There were a ton for sure, all kind of following a certain period of filmmaking from the 70’s to early 90’s. I’ll narrow it down to sci-fi to simplify this list: Soylent Green, Logan’s Run, RoboCop, The Terminator, The Running Man, They Live, Total Recall etc. All of which I think are pretty obvious influences in the movie. It’s a really a hodge podge of different ideas that are thrown into a blender. There’s just something about those movies that you do not get with films now. And I am by no means saying that you get that feel with Defective, because I do believe it is its own movie. But we definitely tried to make the movie feel older tonally, without trying to purposely go out of our way to use fancy tricks to make it look aged.

10. As a follow-up to the previous question, what would a list of your favorite directors and films include?

This one is too tough for me. There are too many, and the problem is that some of the filmmakers I like most also happen to have some not so great titles amongst their others. And my tastes are changing year after year! I will say that Jaws has continued to be my favorite movie of all time. I know that is sort of the safe answer for most filmmakers, but it’s true… that movie is fantastic. Some others in no particular order: Arthur, Trading Places, Casino, Day of the Dead, Videodrome, American Psycho, Jackie Brown, Fargo, Rocky, Zodiac… lots. Between my wife and I, we have a collection of close to 1000 blu rays and dvd’s. Avid movie and television watchers in this household.

11. What’s next? There’s certainly room for, if not a direct sequel, at least other stories in DEFECTIVE’s world. Would you revisit it, or want to do something totally different?

There are no immediate plans for anything Defective related at this point. The movie has a pretty definite end in my mind. Though I do have a nugget of an idea for a sequel, I don’t really have an interest in writing it anytime soon. But you never know, it could happen! Right now we have four other projects in some stage of development. All different genres. It’s looking more than likely that the sci-fi one will be the one to get made next, Defective has made that a bit easier for us. It’ll be completely on the opposite end of the sci-fi spectrum than Defective was, we’ll see if that happens!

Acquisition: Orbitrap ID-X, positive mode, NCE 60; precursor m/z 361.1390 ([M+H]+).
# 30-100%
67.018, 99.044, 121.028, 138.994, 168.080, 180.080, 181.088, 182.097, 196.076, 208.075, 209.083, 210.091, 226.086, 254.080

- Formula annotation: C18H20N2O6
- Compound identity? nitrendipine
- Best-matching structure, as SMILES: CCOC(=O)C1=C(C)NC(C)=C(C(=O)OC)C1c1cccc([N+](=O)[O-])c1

12. Do you have any advice for the aspiring filmmakers reading this?

Always focus on making the films you want to make. I’ve heard a lot about other filmmakers trying to make their work fit certain algorithms or follow what they’ve heard might be “sellable”. That’s a dangerous path to head down, this market changes weekly. And nothing good as ever come out of trying to make a movie fit within a box. And don’t let one failure dictate the rest of your life or career. Use that anger or depression and put it towards a new project!

And as a side note, please check out our Facebook page! Look for Defective-The Movie! We’ve had the page up and running since production started, its got tons of behind the scenes photos, videos and cool stuff. And we keep it consistently updated with new release dates and information.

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Thanks again Reese. best of luck with the release of DEFECTIVE and please keep us up to date with your future projects.

Uncork’d Entertainment will release DEFECTIVE on VOD 2/13/2018.

*Thank you for the interview! And thank you for asking a couple questions that I haven’t been asked yet!